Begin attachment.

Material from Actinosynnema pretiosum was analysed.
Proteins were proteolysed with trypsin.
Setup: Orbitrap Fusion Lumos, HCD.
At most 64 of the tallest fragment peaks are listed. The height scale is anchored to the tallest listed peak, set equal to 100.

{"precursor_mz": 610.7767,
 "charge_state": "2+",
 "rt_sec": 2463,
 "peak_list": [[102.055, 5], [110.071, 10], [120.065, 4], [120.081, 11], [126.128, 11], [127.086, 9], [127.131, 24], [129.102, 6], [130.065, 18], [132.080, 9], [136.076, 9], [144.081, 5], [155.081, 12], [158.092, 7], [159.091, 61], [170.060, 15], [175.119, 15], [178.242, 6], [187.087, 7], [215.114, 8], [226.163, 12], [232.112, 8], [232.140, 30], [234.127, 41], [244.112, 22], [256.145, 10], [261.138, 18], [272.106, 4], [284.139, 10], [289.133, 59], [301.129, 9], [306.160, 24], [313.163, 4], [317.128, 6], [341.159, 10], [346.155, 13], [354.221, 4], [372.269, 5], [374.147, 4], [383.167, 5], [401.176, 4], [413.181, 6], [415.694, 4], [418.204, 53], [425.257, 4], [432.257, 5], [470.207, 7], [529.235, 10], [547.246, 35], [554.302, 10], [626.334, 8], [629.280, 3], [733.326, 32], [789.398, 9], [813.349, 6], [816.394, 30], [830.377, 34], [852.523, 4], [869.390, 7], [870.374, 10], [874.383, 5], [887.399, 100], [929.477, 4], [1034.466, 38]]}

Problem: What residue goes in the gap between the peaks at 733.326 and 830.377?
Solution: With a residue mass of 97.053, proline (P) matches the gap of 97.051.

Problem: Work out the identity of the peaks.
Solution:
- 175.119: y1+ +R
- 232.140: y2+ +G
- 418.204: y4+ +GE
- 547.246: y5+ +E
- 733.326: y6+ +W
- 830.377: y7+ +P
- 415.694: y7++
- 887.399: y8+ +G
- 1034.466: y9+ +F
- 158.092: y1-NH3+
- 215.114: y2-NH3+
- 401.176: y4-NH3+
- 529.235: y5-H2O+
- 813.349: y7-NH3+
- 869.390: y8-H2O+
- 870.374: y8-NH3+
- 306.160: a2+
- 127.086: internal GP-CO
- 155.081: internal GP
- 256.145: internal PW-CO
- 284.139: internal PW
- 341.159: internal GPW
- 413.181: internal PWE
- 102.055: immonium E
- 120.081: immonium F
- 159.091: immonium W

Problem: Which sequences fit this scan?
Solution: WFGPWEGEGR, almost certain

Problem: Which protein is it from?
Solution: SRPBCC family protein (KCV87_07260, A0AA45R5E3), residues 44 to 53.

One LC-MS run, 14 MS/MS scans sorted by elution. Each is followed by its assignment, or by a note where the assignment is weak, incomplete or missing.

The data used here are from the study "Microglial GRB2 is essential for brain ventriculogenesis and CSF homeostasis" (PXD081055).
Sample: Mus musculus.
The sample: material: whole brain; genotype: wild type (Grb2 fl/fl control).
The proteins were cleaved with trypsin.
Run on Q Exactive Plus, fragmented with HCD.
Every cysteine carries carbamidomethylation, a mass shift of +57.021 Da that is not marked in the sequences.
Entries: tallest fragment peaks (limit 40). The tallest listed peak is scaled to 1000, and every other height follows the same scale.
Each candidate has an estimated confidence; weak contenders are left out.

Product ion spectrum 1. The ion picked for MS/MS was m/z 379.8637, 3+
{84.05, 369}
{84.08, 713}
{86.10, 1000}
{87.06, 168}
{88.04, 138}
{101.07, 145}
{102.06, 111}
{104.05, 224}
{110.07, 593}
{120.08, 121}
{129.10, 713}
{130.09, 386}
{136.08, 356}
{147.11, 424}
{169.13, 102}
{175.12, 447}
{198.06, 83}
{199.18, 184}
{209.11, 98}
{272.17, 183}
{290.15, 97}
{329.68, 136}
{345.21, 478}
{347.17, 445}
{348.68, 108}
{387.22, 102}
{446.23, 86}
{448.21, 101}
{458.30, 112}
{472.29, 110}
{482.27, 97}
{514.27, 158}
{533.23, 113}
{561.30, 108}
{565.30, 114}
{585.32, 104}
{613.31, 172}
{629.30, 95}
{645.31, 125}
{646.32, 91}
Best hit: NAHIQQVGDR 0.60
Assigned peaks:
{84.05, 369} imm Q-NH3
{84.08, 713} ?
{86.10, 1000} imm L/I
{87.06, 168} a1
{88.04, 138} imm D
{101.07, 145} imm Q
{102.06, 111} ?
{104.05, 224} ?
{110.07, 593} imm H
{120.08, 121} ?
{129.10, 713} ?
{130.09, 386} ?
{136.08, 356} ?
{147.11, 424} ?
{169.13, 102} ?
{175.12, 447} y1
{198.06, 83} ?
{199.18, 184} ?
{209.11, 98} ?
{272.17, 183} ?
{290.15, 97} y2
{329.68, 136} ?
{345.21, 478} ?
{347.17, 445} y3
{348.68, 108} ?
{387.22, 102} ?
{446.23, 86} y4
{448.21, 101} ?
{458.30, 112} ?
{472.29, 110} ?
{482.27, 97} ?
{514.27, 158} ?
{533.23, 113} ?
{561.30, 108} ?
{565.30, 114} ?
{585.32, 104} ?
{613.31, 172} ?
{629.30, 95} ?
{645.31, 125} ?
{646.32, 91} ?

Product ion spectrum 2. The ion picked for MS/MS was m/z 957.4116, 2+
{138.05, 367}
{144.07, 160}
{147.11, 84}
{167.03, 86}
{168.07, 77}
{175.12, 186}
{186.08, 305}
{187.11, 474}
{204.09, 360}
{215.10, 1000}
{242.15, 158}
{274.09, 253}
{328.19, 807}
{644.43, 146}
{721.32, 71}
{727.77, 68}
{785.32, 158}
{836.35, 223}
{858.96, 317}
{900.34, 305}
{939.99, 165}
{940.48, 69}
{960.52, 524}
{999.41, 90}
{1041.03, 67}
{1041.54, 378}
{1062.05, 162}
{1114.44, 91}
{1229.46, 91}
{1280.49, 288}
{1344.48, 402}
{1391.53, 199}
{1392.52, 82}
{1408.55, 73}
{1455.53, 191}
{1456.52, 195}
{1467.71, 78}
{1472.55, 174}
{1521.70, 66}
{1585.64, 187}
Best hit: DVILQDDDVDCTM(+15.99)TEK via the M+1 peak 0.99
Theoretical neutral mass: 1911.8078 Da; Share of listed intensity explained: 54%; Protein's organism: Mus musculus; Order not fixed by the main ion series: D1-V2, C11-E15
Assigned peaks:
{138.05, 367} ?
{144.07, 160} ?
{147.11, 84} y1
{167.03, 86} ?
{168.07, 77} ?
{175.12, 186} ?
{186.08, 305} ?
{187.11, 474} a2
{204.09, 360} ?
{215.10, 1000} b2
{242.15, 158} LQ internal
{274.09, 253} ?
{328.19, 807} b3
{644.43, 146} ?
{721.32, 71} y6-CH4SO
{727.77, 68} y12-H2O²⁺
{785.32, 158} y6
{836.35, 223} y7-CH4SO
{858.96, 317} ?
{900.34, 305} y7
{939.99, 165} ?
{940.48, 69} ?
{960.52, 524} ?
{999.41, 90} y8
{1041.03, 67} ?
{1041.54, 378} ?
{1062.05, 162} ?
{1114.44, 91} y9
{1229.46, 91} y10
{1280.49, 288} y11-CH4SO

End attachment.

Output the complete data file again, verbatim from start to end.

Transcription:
Material from Actinosynnema pretiosum was analysed.
Proteins were proteolysed with trypsin.
Setup: Orbitrap Fusion Lumos, HCD.
At most 64 of the tallest fragment peaks are listed. The height scale is anchored to the tallest listed peak, set equal to 100.

{"precursor_mz": 610.7767,
 "charge_state": "2+",
 "rt_sec": 2463,
 "peak_list": [[102.055, 5], [110.071, 10], [120.065, 4], [120.081, 11], [126.128, 11], [127.086, 9], [127.131, 24], [129.102, 6], [130.065, 18], [132.080, 9], [136.076, 9], [144.081, 5], [155.081, 12], [158.092, 7], [159.091, 61], [170.060, 15], [175.119, 15], [178.242, 6], [187.087, 7], [215.114, 8], [226.163, 12], [232.112, 8], [232.140, 30], [234.127, 41], [244.112, 22], [256.145, 10], [261.138, 18], [272.106, 4], [284.139, 10], [289.133, 59], [301.129, 9], [306.160, 24], [313.163, 4], [317.128, 6], [341.159, 10], [346.155, 13], [354.221, 4], [372.269, 5], [374.147, 4], [383.167, 5], [401.176, 4], [413.181, 6], [415.694, 4], [418.204, 53], [425.257, 4], [432.257, 5], [470.207, 7], [529.235, 10], [547.246, 35], [554.302, 10], [626.334, 8], [629.280, 3], [733.326, 32], [789.398, 9], [813.349, 6], [816.394, 30], [830.377, 34], [852.523, 4], [869.390, 7], [870.374, 10], [874.383, 5], [887.399, 100], [929.477, 4], [1034.466, 38]]}

Problem: What residue goes in the gap between the peaks at 733.326 and 830.377?
Solution: With a residue mass of 97.053, proline (P) matches the gap of 97.051.

Problem: Work out the identity of the peaks.
Solution:
- 175.119: y1+ +R
- 232.140: y2+ +G
- 418.204: y4+ +GE
- 547.246: y5+ +E
- 733.326: y6+ +W
- 830.377: y7+ +P
- 415.694: y7++
- 887.399: y8+ +G
- 1034.466: y9+ +F
- 158.092: y1-NH3+
- 215.114: y2-NH3+
- 401.176: y4-NH3+
- 529.235: y5-H2O+
- 813.349: y7-NH3+
- 869.390: y8-H2O+
- 870.374: y8-NH3+
- 306.160: a2+
- 127.086: internal GP-CO
- 155.081: internal GP
- 256.145: internal PW-CO
- 284.139: internal PW
- 341.159: internal GPW
- 413.181: internal PWE
- 102.055: immonium E
- 120.081: immonium F
- 159.091: immonium W

Problem: Which sequences fit this scan?
Solution: WFGPWEGEGR, almost certain

Problem: Which protein is it from?
Solution: SRPBCC family protein (KCV87_07260, A0AA45R5E3), residues 44 to 53.

One LC-MS run, 14 MS/MS scans sorted by elution. Each is followed by its assignment, or by a note where the assignment is weak, incomplete or missing.

The data used here are from the study "Microglial GRB2 is essential for brain ventriculogenesis and CSF homeostasis" (PXD081055).
Sample: Mus musculus.
The sample: material: whole brain; genotype: wild type (Grb2 fl/fl control).
The proteins were cleaved with trypsin.
Run on Q Exactive Plus, fragmented with HCD.
Every cysteine carries carbamidomethylation, a mass shift of +57.021 Da that is not marked in the sequences.
Entries: tallest fragment peaks (limit 40). The tallest listed peak is scaled to 1000, and every other height follows the same scale.
Each candidate has an estimated confidence; weak contenders are left out.

Product ion spectrum 1. The ion picked for MS/MS was m/z 379.8637, 3+
{84.05, 369}
{84.08, 713}
{86.10, 1000}
{87.06, 168}
{88.04, 138}
{101.07, 145}
{102.06, 111}
{104.05, 224}
{110.07, 593}
{120.08, 121}
{129.10, 713}
{130.09, 386}
{136.08, 356}
{147.11, 424}
{169.13, 102}
{175.12, 447}
{198.06, 83}
{199.18, 184}
{209.11, 98}
{272.17, 183}
{290.15, 97}
{329.68, 136}
{345.21, 478}
{347.17, 445}
{348.68, 108}
{387.22, 102}
{446.23, 86}
{448.21, 101}
{458.30, 112}
{472.29, 110}
{482.27, 97}
{514.27, 158}
{533.23, 113}
{561.30, 108}
{565.30, 114}
{585.32, 104}
{613.31, 172}
{629.30, 95}
{645.31, 125}
{646.32, 91}
Best hit: NAHIQQVGDR 0.60
Assigned peaks:
{84.05, 369} imm Q-NH3
{84.08, 713} ?
{86.10, 1000} imm L/I
{87.06, 168} a1
{88.04, 138} imm D
{101.07, 145} imm Q
{102.06, 111} ?
{104.05, 224} ?
{110.07, 593} imm H
{120.08, 121} ?
{129.10, 713} ?
{130.09, 386} ?
{136.08, 356} ?
{147.11, 424} ?
{169.13, 102} ?
{175.12, 447} y1
{198.06, 83} ?
{199.18, 184} ?
{209.11, 98} ?
{272.17, 183} ?
{290.15, 97} y2
{329.68, 136} ?
{345.21, 478} ?
{347.17, 445} y3
{348.68, 108} ?
{387.22, 102} ?
{446.23, 86} y4
{448.21, 101} ?
{458.30, 112} ?
{472.29, 110} ?
{482.27, 97} ?
{514.27, 158} ?
{533.23, 113} ?
{561.30, 108} ?
{565.30, 114} ?
{585.32, 104} ?
{613.31, 172} ?
{629.30, 95} ?
{645.31, 125} ?
{646.32, 91} ?

Product ion spectrum 2. The ion picked for MS/MS was m/z 957.4116, 2+
{138.05, 367}
{144.07, 160}
{147.11, 84}
{167.03, 86}
{168.07, 77}
{175.12, 186}
{186.08, 305}
{187.11, 474}
{204.09, 360}
{215.10, 1000}
{242.15, 158}
{274.09, 253}
{328.19, 807}
{644.43, 146}
{721.32, 71}
{727.77, 68}
{785.32, 158}
{836.35, 223}
{858.96, 317}
{900.34, 305}
{939.99, 165}
{940.48, 69}
{960.52, 524}
{999.41, 90}
{1041.03, 67}
{1041.54, 378}
{1062.05, 162}
{1114.44, 91}
{1229.46, 91}
{1280.49, 288}
{1344.48, 402}
{1391.53, 199}
{1392.52, 82}
{1408.55, 73}
{1455.53, 191}
{1456.52, 195}
{1467.71, 78}
{1472.55, 174}
{1521.70, 66}
{1585.64, 187}
Best hit: DVILQDDDVDCTM(+15.99)TEK via the M+1 peak 0.99
Theoretical neutral mass: 1911.8078 Da; Share of listed intensity explained: 54%; Protein's organism: Mus musculus; Order not fixed by the main ion series: D1-V2, C11-E15
Assigned peaks:
{138.05, 367} ?
{144.07, 160} ?
{147.11, 84} y1
{167.03, 86} ?
{168.07, 77} ?
{175.12, 186} ?
{186.08, 305} ?
{187.11, 474} a2
{204.09, 360} ?
{215.10, 1000} b2
{242.15, 158} LQ internal
{274.09, 253} ?
{328.19, 807} b3
{644.43, 146} ?
{721.32, 71} y6-CH4SO
{727.77, 68} y12-H2O²⁺
{785.32, 158} y6
{836.35, 223} y7-CH4SO
{858.96, 317} ?
{900.34, 305} y7
{939.99, 165} ?
{940.48, 69} ?
{960.52, 524} ?
{999.41, 90} y8
{1041.03, 67} ?
{1041.54, 378} ?
{1062.05, 162} ?
{1114.44, 91} y9
{1229.46, 91} y10
{1280.49, 288} y11-CH4SO